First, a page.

Facts and figures about UK taxes, benefits and public spending.
Income distribution, poverty and inequality.
Analysing government fiscal forecasts and tax and spending.
Analysis of the fiscal choices an independent Scotland would face.
Case studies that give a flavour of the areas where IFS research has an impact on society.
Reforming the tax system for the 21st century.
A peer-reviewed quarterly journal publishing articles by academics and practitioners.
Funded by: Department for Work and Pensions
Date started: 01 May 2004
In 2003, the Department for Work and Pensions (DWP) commissioned the Institute for Fiscal Studies (IFS) to estimate a model of labour market transitions, in other words, of moves into and out of work (paid employment).
The specific aim of the project was to include disabled men and women in such a model. Including disabled people is important because a large proportion of men and women of working age who are not in work are disabled, and excluding them from a model of work and non-work limits the usefulness of the analysis. The methodology developed in the paper puts a lot of emphasis on most appropriate modelling of financial incentives for disabled and non-disabled people, and accounts for labour market dynamics of single people and couples separately. Compared to standard structural models of labour supply the model makes fewer structural assumptions but at the same time allows for analysis of employment effects of changes to the system of taxes and benefits.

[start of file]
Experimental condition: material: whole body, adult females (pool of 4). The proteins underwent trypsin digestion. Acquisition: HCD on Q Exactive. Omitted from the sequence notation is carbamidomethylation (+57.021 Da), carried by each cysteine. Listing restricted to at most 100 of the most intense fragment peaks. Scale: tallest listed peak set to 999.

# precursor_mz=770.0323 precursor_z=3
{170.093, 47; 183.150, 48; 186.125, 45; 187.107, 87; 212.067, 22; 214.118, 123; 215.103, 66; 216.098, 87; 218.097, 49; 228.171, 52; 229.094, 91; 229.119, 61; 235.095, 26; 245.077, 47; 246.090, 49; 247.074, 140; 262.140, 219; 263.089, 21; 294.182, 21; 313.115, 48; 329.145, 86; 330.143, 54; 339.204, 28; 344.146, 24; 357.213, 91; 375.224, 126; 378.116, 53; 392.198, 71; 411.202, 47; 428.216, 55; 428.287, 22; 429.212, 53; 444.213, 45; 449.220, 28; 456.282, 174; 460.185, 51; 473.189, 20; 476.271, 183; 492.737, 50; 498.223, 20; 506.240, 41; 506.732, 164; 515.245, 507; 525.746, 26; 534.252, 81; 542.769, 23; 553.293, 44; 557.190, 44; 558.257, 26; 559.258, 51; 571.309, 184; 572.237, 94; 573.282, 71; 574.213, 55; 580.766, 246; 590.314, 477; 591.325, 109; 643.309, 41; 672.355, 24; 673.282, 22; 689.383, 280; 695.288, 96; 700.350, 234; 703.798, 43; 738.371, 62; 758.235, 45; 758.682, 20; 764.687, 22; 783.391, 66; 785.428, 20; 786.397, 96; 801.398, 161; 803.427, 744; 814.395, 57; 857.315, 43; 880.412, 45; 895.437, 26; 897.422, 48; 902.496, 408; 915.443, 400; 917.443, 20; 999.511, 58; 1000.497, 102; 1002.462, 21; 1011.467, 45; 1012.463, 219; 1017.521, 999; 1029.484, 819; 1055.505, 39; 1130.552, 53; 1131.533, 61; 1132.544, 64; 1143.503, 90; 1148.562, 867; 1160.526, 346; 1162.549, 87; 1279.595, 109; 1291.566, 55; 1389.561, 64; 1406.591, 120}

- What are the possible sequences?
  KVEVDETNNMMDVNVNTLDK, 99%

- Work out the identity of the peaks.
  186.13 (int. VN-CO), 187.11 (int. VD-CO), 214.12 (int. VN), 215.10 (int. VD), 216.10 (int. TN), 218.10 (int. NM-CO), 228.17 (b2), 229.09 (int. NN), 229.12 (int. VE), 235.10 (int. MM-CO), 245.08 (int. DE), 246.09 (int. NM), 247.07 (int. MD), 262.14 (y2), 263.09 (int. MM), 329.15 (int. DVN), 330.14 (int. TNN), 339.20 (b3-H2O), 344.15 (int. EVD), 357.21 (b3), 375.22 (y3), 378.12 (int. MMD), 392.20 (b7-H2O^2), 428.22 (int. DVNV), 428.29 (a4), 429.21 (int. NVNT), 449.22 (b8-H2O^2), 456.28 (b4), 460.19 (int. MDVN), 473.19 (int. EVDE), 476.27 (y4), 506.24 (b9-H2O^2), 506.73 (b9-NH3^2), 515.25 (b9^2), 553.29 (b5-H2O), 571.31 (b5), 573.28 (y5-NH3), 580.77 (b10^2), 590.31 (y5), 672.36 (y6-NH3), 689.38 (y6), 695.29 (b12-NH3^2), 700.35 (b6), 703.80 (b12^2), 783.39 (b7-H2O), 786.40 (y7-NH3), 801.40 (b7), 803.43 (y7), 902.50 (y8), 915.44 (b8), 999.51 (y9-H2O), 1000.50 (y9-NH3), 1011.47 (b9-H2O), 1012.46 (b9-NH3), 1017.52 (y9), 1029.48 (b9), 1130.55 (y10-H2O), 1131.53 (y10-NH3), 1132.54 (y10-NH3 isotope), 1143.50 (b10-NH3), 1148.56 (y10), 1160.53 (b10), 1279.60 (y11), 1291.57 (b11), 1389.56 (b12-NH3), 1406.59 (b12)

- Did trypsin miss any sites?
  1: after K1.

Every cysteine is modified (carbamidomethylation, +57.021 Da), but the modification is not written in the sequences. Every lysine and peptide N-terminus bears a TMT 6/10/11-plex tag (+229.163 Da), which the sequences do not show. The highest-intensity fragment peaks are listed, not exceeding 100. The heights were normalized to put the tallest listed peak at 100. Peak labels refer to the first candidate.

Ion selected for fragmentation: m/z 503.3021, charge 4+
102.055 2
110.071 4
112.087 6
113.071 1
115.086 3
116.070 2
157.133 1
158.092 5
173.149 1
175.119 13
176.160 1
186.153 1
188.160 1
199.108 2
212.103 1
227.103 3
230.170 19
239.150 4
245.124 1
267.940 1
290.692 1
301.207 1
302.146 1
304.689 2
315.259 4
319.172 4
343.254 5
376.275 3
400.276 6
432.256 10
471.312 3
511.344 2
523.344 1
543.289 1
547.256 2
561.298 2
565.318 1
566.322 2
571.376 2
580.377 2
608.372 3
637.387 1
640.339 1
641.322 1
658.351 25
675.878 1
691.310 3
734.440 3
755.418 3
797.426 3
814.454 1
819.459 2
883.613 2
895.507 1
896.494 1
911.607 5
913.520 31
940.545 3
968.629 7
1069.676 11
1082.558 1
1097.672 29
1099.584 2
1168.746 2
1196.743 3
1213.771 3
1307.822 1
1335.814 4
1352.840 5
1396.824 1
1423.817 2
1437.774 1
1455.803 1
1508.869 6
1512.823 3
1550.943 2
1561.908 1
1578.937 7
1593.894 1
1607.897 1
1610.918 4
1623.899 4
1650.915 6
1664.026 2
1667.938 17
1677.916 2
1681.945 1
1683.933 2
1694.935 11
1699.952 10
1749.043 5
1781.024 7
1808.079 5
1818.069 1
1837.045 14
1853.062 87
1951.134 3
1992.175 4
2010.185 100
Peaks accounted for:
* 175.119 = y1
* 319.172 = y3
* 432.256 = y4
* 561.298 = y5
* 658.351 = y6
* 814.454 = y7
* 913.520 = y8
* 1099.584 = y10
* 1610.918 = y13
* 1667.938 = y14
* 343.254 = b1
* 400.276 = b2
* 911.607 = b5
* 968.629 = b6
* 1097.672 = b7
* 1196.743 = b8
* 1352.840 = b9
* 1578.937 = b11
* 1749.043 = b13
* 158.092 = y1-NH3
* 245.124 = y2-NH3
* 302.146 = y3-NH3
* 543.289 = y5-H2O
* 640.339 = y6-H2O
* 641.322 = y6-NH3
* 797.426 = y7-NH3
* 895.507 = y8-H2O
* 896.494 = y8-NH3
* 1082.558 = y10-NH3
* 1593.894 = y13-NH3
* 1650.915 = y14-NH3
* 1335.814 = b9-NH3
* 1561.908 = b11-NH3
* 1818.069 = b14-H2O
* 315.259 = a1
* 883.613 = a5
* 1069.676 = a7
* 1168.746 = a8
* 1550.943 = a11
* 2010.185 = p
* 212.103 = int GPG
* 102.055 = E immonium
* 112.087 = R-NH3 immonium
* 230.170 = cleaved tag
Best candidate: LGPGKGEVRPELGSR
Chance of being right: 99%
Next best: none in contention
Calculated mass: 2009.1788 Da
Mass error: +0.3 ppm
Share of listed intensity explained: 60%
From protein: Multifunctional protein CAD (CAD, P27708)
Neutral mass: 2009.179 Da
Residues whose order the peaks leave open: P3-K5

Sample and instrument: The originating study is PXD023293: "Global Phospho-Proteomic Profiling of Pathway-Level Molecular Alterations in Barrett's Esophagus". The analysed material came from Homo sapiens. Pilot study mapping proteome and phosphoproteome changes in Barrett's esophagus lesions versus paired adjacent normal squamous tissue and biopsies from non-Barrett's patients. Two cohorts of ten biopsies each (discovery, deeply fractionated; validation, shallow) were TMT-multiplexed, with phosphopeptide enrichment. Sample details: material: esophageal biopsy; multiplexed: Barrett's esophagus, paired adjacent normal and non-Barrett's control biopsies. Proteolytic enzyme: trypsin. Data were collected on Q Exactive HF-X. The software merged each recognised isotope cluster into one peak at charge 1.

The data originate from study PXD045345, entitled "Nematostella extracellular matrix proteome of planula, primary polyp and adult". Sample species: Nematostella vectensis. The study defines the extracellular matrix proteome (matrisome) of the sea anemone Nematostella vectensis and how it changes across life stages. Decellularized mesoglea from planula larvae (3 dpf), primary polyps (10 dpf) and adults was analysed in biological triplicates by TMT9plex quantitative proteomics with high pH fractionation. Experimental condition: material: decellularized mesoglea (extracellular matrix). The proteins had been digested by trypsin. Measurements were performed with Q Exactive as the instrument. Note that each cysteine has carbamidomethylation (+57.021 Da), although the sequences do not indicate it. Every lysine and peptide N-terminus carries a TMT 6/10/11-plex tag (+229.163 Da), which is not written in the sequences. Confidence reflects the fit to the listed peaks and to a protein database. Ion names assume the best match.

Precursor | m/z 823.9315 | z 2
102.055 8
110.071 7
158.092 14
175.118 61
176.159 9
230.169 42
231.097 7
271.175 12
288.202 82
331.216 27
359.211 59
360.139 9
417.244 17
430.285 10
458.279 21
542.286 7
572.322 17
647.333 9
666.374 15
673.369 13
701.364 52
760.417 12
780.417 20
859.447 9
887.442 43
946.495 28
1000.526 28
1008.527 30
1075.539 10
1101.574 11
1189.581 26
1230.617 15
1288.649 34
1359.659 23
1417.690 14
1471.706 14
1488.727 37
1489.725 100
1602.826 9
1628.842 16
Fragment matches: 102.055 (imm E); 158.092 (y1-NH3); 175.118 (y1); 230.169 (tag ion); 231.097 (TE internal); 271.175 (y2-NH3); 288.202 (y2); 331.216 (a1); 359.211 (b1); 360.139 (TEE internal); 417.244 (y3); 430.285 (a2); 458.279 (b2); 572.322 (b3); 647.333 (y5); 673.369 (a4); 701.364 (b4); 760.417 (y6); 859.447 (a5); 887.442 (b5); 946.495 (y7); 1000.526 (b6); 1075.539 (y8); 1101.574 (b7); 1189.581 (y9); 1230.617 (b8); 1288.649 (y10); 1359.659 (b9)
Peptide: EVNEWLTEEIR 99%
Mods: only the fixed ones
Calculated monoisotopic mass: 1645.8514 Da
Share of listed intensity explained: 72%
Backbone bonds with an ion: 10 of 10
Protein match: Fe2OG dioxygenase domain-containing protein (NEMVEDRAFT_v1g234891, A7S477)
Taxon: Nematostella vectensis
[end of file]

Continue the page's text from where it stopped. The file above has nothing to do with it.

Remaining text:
The model uses data from the UK Labour Force Survey (LFS), which operates as a five quarter rolling panel. This allows us to look at whether people in the LFS are in work when they are first surveyed (wave 1), and again a year later (wave 5). In this way we can look at actual dynamics in the labour market (i.e. movement from employment to non-employment, and vice-versa) rather than just looking at a static snapshot of the labour market; this is one of the key advantages of modelling labour supply in this way. The model is still far from a definitive methodology concerning labour market behaviour of disabled people. In fact, some of the findings seem surprising and will require further analysis. It is, however, an important step towards understanding the determinants driving labour market decisions of people with disabilities.